no sin, no self

The idea that Buddhism doesn’t have a concept of “sin” has floated through various readings and dharma talks.  It’s also been thrown around dharma discussions by people who come to Buddhism because of the apparent lack of punitive measures.  It intrigues me because I wonder how we slide pass things like the precepts, karma and all that stuff that points to taking responsibility for our actions and making a commitment to not create suffering. True, many practitioners I know (and hold dear) will take a pick-and-choose approach to Buddhism – as they did with Christianity until the drop down menu ran out.  And I openly place myself in that camp all the while knowing deep down that the drop down menu really has only one option.

Like most things, I’ve accepted this pronouncement that there is no concept as “sin” in Buddhism without any real reflection.  It probably has more to do with a need for Buddhism to be different from Catholicism than any deep examination of Buddhist concepts.  Let’s admit it: I want a practice where my actions don’t stamp me with the ink traces of disregulated behaviour.  In other words, I don’t want there to be any evidence of my wrongdoing.  And blindly accepting that Buddhism has no concept such as “sin” allows me all kinds of angles to play when I’ve crossed the line.

Sin is a word that evokes some deep fear and reactions against old learning and experience.  So, I asked myself: what might happen if you let go of that fear?

The online dictionary gives this definition:


noun, verb, sinned, sin·ning.

transgression of divine law: the sin of Adam.
any act regarded as such a transgression, esp. a willful or deliberate violation of some religious or moral principle.
any reprehensible or regrettable action, behavior, lapse, etc.; great fault or offense: It’s a sin to waste time.

I don’t think we like having the edges of our nature defined so strongly but that begs the question.  Does Buddhism have a concept such as “sin”?  Based on the definition, I’d have to say it does.  There are precepts – five, ten, sixteen, three hundred, four hundred of them.  To transgress the precepts is to commit a regrettable action (I’m chickening out and going to the least fearful definition).  So what’s the big deal?  If I have a self, it’s going to transgress, i.e., it’s going to sin.  What arises is not anything other than what has stuck to the word “sin” culturally and religiously – all that hellfire and damnation.  In fact, a “sin” or “sinning” is the only way I can experience my humanity and cultivate self-compassion; it may be the door to seeing the self.  The more important issue is in how I meet that transgression or close that door to insight.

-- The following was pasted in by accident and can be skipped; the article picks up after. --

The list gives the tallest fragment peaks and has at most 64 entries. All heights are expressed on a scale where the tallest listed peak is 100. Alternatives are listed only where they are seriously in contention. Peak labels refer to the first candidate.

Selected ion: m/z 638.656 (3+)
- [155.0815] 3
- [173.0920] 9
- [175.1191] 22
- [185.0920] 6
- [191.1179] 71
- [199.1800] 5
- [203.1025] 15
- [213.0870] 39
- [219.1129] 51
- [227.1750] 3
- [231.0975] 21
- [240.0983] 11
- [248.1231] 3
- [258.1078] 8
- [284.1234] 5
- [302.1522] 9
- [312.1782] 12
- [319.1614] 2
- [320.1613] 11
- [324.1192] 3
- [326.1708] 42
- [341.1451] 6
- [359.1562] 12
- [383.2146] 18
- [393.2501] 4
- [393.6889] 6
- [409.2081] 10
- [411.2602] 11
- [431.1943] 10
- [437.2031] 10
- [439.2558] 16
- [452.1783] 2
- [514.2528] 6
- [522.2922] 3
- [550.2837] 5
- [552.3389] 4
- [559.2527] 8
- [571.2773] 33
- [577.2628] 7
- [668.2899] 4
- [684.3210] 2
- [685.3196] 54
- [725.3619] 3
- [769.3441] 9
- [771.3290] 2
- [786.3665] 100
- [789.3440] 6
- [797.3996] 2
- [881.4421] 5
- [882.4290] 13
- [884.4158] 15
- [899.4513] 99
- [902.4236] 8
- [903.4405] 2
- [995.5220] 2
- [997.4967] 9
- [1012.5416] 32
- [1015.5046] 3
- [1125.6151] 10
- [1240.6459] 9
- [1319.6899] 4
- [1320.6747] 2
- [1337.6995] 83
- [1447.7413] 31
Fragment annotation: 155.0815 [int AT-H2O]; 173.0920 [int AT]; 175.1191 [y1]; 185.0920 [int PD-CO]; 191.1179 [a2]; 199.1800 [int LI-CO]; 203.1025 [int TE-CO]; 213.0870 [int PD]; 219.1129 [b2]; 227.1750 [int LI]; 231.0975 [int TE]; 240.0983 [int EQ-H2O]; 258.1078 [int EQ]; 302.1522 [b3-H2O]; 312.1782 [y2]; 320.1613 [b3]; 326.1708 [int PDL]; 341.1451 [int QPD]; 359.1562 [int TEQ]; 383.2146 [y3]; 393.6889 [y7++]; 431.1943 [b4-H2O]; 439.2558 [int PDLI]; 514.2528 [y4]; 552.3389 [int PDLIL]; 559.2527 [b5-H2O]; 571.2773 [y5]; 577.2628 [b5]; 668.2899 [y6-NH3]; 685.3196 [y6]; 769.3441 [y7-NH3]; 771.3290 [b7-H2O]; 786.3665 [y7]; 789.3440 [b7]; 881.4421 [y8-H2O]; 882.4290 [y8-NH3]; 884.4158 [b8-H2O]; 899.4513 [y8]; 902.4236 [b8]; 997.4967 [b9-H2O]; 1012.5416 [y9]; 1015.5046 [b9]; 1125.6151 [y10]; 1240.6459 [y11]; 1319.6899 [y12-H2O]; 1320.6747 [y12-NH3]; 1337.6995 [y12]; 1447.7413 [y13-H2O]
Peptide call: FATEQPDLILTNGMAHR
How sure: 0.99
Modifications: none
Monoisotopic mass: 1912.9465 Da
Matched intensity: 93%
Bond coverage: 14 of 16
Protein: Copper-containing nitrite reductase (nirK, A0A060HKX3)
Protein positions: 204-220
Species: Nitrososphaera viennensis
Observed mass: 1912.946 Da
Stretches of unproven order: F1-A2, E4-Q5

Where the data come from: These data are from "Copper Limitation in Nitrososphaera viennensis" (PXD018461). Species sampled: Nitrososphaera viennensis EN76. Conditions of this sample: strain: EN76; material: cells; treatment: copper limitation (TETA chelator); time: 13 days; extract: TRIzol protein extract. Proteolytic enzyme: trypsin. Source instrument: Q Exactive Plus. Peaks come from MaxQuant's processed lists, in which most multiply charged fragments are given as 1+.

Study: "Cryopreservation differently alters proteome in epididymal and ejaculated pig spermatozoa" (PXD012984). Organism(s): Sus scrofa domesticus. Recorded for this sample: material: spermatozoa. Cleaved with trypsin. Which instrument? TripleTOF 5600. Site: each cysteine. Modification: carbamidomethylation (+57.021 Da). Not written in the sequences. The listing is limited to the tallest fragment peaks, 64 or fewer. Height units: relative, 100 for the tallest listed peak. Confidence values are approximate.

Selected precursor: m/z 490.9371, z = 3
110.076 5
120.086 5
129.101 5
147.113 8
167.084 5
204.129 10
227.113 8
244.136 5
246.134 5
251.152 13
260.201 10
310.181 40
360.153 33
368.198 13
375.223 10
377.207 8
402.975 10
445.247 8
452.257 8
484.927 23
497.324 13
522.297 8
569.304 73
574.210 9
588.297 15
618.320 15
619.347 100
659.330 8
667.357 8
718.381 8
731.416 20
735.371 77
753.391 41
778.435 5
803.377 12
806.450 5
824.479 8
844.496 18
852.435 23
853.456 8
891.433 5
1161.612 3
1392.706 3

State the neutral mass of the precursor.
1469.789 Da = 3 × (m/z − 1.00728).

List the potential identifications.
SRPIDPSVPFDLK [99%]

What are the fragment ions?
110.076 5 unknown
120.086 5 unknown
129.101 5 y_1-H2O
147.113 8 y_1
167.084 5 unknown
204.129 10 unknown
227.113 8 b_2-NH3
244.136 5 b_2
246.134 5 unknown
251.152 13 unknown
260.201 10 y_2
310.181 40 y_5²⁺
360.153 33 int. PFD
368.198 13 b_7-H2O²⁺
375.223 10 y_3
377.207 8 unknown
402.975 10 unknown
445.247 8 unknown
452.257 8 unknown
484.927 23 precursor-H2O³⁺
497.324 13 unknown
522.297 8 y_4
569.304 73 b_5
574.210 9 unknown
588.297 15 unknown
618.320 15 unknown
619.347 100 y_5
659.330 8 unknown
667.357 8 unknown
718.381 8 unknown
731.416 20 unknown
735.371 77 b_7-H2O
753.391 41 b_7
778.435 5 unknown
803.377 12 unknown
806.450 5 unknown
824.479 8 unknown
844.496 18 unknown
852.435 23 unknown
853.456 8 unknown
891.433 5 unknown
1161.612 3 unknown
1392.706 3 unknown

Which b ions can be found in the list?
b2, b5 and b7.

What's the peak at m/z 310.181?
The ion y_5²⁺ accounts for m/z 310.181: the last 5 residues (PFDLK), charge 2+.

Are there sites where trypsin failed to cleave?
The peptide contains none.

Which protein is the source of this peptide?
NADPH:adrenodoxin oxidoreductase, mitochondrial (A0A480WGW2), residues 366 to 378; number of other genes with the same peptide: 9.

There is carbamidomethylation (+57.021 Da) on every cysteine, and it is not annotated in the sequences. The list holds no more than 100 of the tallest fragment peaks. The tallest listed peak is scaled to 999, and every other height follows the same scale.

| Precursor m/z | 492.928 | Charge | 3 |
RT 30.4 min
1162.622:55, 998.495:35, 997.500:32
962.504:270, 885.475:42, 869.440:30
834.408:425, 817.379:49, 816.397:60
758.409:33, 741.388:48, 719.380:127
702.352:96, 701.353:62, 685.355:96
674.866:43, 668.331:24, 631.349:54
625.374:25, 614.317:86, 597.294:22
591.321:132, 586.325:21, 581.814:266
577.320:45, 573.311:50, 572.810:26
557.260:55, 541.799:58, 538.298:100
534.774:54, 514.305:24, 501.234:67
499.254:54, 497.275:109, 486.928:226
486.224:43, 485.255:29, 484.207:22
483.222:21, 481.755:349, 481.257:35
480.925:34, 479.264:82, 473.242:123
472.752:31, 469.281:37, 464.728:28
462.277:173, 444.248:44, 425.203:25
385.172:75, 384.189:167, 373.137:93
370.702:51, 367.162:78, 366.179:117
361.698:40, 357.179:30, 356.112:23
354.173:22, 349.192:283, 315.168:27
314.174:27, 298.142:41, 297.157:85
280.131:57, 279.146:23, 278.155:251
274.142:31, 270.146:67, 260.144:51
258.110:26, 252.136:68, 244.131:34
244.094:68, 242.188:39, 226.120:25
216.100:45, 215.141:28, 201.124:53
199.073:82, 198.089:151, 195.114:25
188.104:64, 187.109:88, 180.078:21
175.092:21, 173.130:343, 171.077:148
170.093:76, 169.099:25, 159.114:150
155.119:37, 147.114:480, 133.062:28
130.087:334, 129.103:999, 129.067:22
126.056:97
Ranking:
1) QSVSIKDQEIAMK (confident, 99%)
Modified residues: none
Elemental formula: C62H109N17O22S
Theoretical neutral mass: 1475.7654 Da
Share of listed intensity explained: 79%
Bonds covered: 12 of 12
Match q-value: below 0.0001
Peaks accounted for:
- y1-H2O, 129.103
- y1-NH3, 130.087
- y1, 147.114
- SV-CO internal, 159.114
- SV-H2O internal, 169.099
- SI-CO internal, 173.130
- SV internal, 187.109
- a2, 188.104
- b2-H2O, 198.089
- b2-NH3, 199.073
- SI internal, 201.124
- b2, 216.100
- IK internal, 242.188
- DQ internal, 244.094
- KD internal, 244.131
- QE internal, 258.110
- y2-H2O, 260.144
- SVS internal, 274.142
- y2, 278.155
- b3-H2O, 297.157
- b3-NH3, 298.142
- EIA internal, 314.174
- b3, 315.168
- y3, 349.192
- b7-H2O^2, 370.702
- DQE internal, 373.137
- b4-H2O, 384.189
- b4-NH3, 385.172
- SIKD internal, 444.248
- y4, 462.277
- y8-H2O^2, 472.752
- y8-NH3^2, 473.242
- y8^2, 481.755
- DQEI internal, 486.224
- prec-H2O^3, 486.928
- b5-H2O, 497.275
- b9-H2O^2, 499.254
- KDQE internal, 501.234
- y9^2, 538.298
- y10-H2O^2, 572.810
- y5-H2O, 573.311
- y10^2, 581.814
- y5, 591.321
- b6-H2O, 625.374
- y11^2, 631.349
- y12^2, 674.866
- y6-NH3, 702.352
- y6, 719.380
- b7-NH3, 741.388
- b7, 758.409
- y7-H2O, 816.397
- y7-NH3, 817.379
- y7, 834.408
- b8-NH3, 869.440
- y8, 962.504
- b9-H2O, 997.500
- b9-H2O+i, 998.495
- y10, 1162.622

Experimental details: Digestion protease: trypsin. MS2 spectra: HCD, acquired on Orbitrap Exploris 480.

I need to get past the fear of being blamed with no recourse to protecting myself if I am to understand what it means to be upright.  Digging under the word and all its accretions, sin is really just another way of saying, “How was your commitment to practice here?”  And, I think, that is where Buddhism offers more to work with.  To extrapolate from Daido Loori’s book “Heart of Being,” the practice of Buddhism (and Zen) trains us in a different concept of control.  Not the punitive control of crime and punishment but a control that arises out of “championing improvement.”  No stain, no gain, no penance, no absolution.  Simply the insight that to champion improvement is to take up the Eightfold Path as the set of precepts they are.

Thank you for practising,


15 thoughts on “no sin, no self

  1. Thank you, this was very well written. While I was visiting Canada last summer, I found myself being similarly critical about people picking and choosing what ultimately just made them seem “right” or “blameless”. If I’d had just a little more insight, myself, I would have avoid a few unfortunate arguments…

    Although I appreciate the lack of hellfire as a threat in Buddhism, I appreciate that living unskillfully can certainly put me in the fire, even here and now, if I’m not careful. When certain things surface during meditation, the best way I can describe the physical reaction that accompanies them is burning.